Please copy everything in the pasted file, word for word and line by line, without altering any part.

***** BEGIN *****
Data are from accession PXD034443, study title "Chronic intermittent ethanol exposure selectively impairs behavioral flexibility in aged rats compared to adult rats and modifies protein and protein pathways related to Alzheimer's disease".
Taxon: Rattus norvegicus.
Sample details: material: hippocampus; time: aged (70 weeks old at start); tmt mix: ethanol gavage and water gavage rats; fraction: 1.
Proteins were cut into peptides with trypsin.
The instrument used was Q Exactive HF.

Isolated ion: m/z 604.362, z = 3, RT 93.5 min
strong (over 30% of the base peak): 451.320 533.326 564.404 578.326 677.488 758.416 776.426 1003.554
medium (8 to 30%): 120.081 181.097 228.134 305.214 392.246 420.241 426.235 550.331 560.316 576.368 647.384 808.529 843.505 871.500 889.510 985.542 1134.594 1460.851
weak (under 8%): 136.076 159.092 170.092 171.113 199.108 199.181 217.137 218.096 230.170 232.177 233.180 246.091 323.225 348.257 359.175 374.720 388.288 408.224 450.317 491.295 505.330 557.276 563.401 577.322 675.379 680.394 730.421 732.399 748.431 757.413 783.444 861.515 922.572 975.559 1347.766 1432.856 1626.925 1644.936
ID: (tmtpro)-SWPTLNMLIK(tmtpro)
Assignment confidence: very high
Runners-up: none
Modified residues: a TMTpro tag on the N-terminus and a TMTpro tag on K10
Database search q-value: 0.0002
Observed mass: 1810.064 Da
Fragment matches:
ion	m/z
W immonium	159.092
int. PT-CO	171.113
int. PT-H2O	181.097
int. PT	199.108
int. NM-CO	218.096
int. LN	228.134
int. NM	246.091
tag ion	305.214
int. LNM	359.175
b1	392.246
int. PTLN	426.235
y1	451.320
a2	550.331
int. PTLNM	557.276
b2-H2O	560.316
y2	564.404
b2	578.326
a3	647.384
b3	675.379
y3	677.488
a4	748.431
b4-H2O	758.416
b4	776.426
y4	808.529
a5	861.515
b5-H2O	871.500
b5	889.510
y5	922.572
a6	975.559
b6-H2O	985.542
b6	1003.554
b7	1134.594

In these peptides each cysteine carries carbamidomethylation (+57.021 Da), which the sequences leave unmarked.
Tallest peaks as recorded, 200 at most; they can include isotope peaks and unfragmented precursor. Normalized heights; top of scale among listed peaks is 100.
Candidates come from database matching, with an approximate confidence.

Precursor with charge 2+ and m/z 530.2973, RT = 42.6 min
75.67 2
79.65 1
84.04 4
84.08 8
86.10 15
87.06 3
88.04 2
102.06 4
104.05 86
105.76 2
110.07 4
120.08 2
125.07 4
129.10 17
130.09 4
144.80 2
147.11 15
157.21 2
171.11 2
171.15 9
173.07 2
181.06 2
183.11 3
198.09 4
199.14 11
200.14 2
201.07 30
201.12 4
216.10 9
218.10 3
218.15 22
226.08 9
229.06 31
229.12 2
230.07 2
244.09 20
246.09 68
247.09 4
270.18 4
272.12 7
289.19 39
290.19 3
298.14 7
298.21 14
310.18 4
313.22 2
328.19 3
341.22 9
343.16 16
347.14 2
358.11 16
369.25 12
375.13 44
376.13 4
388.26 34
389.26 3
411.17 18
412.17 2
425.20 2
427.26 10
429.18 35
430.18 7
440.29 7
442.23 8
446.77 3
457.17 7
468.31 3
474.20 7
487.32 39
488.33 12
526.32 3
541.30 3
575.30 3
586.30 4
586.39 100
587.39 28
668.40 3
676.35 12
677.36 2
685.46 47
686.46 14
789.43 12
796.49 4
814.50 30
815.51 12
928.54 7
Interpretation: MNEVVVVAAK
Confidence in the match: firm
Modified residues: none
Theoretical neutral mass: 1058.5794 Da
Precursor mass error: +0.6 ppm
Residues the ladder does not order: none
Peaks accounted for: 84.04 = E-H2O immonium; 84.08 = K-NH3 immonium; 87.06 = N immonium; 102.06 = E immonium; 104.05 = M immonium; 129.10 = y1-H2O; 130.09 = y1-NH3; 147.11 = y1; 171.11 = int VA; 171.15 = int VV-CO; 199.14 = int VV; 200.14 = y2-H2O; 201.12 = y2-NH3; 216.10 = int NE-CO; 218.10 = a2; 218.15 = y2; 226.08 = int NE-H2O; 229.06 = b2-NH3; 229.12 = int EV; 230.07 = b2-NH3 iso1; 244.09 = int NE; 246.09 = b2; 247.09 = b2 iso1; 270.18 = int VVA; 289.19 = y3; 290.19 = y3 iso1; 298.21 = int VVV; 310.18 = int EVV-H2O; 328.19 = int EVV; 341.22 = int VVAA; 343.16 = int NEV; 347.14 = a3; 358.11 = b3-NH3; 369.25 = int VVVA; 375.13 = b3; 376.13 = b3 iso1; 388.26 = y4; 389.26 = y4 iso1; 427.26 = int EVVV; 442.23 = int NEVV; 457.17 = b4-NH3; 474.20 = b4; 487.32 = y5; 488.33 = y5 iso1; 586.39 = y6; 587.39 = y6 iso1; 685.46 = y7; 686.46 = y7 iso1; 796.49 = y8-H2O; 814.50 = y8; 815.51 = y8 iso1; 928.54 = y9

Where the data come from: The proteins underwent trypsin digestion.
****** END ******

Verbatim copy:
Data are from accession PXD034443, study title "Chronic intermittent ethanol exposure selectively impairs behavioral flexibility in aged rats compared to adult rats and modifies protein and protein pathways related to Alzheimer's disease".
Taxon: Rattus norvegicus.
Sample details: material: hippocampus; time: aged (70 weeks old at start); tmt mix: ethanol gavage and water gavage rats; fraction: 1.
Proteins were cut into peptides with trypsin.
The instrument used was Q Exactive HF.

Isolated ion: m/z 604.362, z = 3, RT 93.5 min
strong (over 30% of the base peak): 451.320 533.326 564.404 578.326 677.488 758.416 776.426 1003.554
medium (8 to 30%): 120.081 181.097 228.134 305.214 392.246 420.241 426.235 550.331 560.316 576.368 647.384 808.529 843.505 871.500 889.510 985.542 1134.594 1460.851
weak (under 8%): 136.076 159.092 170.092 171.113 199.108 199.181 217.137 218.096 230.170 232.177 233.180 246.091 323.225 348.257 359.175 374.720 388.288 408.224 450.317 491.295 505.330 557.276 563.401 577.322 675.379 680.394 730.421 732.399 748.431 757.413 783.444 861.515 922.572 975.559 1347.766 1432.856 1626.925 1644.936
ID: (tmtpro)-SWPTLNMLIK(tmtpro)
Assignment confidence: very high
Runners-up: none
Modified residues: a TMTpro tag on the N-terminus and a TMTpro tag on K10
Database search q-value: 0.0002
Observed mass: 1810.064 Da
Fragment matches:
ion	m/z
W immonium	159.092
int. PT-CO	171.113
int. PT-H2O	181.097
int. PT	199.108
int. NM-CO	218.096
int. LN	228.134
int. NM	246.091
tag ion	305.214
int. LNM	359.175
b1	392.246
int. PTLN	426.235
y1	451.320
a2	550.331
int. PTLNM	557.276
b2-H2O	560.316
y2	564.404
b2	578.326
a3	647.384
b3	675.379
y3	677.488
a4	748.431
b4-H2O	758.416
b4	776.426
y4	808.529
a5	861.515
b5-H2O	871.500
b5	889.510
y5	922.572
a6	975.559
b6-H2O	985.542
b6	1003.554
b7	1134.594

In these peptides each cysteine carries carbamidomethylation (+57.021 Da), which the sequences leave unmarked.
Tallest peaks as recorded, 200 at most; they can include isotope peaks and unfragmented precursor. Normalized heights; top of scale among listed peaks is 100.
Candidates come from database matching, with an approximate confidence.

Precursor with charge 2+ and m/z 530.2973, RT = 42.6 min
75.67 2
79.65 1
84.04 4
84.08 8
86.10 15
87.06 3
88.04 2
102.06 4
104.05 86
105.76 2
110.07 4
120.08 2
125.07 4
129.10 17
130.09 4
144.80 2
147.11 15
157.21 2
171.11 2
171.15 9
173.07 2
181.06 2
183.11 3
198.09 4
199.14 11
200.14 2
201.07 30
201.12 4
216.10 9
218.10 3
218.15 22
226.08 9
229.06 31
229.12 2
230.07 2
244.09 20
246.09 68
247.09 4
270.18 4
272.12 7
289.19 39
290.19 3
298.14 7
298.21 14
310.18 4
313.22 2
328.19 3
341.22 9
343.16 16
347.14 2
358.11 16
369.25 12
375.13 44
376.13 4
388.26 34
389.26 3
411.17 18
412.17 2
425.20 2
427.26 10
429.18 35
430.18 7
440.29 7
442.23 8
446.77 3
457.17 7
468.31 3
474.20 7
487.32 39
488.33 12
526.32 3
541.30 3
575.30 3
586.30 4
586.39 100
587.39 28
668.40 3
676.35 12
677.36 2
685.46 47
686.46 14
789.43 12
796.49 4
814.50 30
815.51 12
928.54 7
Interpretation: MNEVVVVAAK
Confidence in the match: firm
Modified residues: none
Theoretical neutral mass: 1058.5794 Da
Precursor mass error: +0.6 ppm
Residues the ladder does not order: none
Peaks accounted for: 84.04 = E-H2O immonium; 84.08 = K-NH3 immonium; 87.06 = N immonium; 102.06 = E immonium; 104.05 = M immonium; 129.10 = y1-H2O; 130.09 = y1-NH3; 147.11 = y1; 171.11 = int VA; 171.15 = int VV-CO; 199.14 = int VV; 200.14 = y2-H2O; 201.12 = y2-NH3; 216.10 = int NE-CO; 218.10 = a2; 218.15 = y2; 226.08 = int NE-H2O; 229.06 = b2-NH3; 229.12 = int EV; 230.07 = b2-NH3 iso1; 244.09 = int NE; 246.09 = b2; 247.09 = b2 iso1; 270.18 = int VVA; 289.19 = y3; 290.19 = y3 iso1; 298.21 = int VVV; 310.18 = int EVV-H2O; 328.19 = int EVV; 341.22 = int VVAA; 343.16 = int NEV; 347.14 = a3; 358.11 = b3-NH3; 369.25 = int VVVA; 375.13 = b3; 376.13 = b3 iso1; 388.26 = y4; 389.26 = y4 iso1; 427.26 = int EVVV; 442.23 = int NEVV; 457.17 = b4-NH3; 474.20 = b4; 487.32 = y5; 488.33 = y5 iso1; 586.39 = y6; 587.39 = y6 iso1; 685.46 = y7; 686.46 = y7 iso1; 796.49 = y8-H2O; 814.50 = y8; 815.51 = y8 iso1; 928.54 = y9

Where the data come from: The proteins underwent trypsin digestion.